Scientists all over the world have been trying for years to bring back to life this magnificent creature. The technique they are using would be to plant the living mammoth cell into the female elephants’ ovaries so that it would give birth to mammoths. Biggest problem being that so far there has been no luck in finding living cells.
This last September however in Ust-Yansk - the Yakutia region on the Russian Arctic coast – a team of scientists has discovered fur and bone marrow with cell nuclei completely intact. A professor from the North-East Federal University, Semyon Grigoryev, however warns us from being careful in not misinterpreting their findings: The cell being intact doesn’t necessarily mean that it is also living.
“All we need is one living cell which can reproduce itself autonomously.” Semyon Grigoryev told Reuters.com in an interview in late September. “Siberian ice might preserve the bodies of mammoths, but it is not kind to them. Ice crystals puncture cells, spilling out their contents. Even if the DNA inside the cell is not exposed, it tends to break down over time.” Discover Magazine reports in an article published on their website on June 6th 2012.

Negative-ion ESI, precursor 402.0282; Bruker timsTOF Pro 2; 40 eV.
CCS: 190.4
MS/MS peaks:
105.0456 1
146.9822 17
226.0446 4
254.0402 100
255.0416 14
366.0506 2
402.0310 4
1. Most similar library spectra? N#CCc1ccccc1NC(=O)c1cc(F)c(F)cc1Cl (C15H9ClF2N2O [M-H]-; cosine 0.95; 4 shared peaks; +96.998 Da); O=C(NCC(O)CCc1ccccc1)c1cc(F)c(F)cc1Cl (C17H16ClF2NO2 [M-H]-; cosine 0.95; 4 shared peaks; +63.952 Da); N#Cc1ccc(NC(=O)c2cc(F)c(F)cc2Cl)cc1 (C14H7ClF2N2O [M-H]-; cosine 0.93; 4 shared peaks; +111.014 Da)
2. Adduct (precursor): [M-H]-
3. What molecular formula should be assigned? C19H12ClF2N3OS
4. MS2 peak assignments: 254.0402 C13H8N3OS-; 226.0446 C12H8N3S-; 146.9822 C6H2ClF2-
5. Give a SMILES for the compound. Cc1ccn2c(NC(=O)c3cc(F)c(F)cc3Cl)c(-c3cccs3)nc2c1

Not only is the issue of finding living cells that scientists are concerned with, but there is also the problem of a female elephant being able to ovulate only once every five years. Each egg that they have is a 2-centimetre-wide ball rattling around an enormous cavern. Once it is released, the female almost immediately has sex. Doctors and scientists say that it is almost impossible to find one elephant that is fertile and not already pregnant. This makes the procedure of collecting mature ovaries to combine them with the mammoth cell quite hard and sometimes almost impossible. You might now understand why elephants are considered endangered animals. Not only their way of living has been made more difficult by us humans, but their reproducing procedure takes up a lot of time – time not many have, including scientists – and we are in a hurry. In an article released by The Telegraph on August 4, 2008: “The population in the 1980s was around 1 million, with around 70,000 elephants being killed a year. The total African elephant population is now less than 470,000.” Which means that killings rate of African elephants for their ivory is so high that they could face total extinction by the end of the next decade.
It is unknown if mammoth cloning is on the verge of a great scientific discovery, as we do not know yet if the cells recovered can be used. However we are hopeful that not only these wonderful species can be saved but that soon its predecessors will walk among us.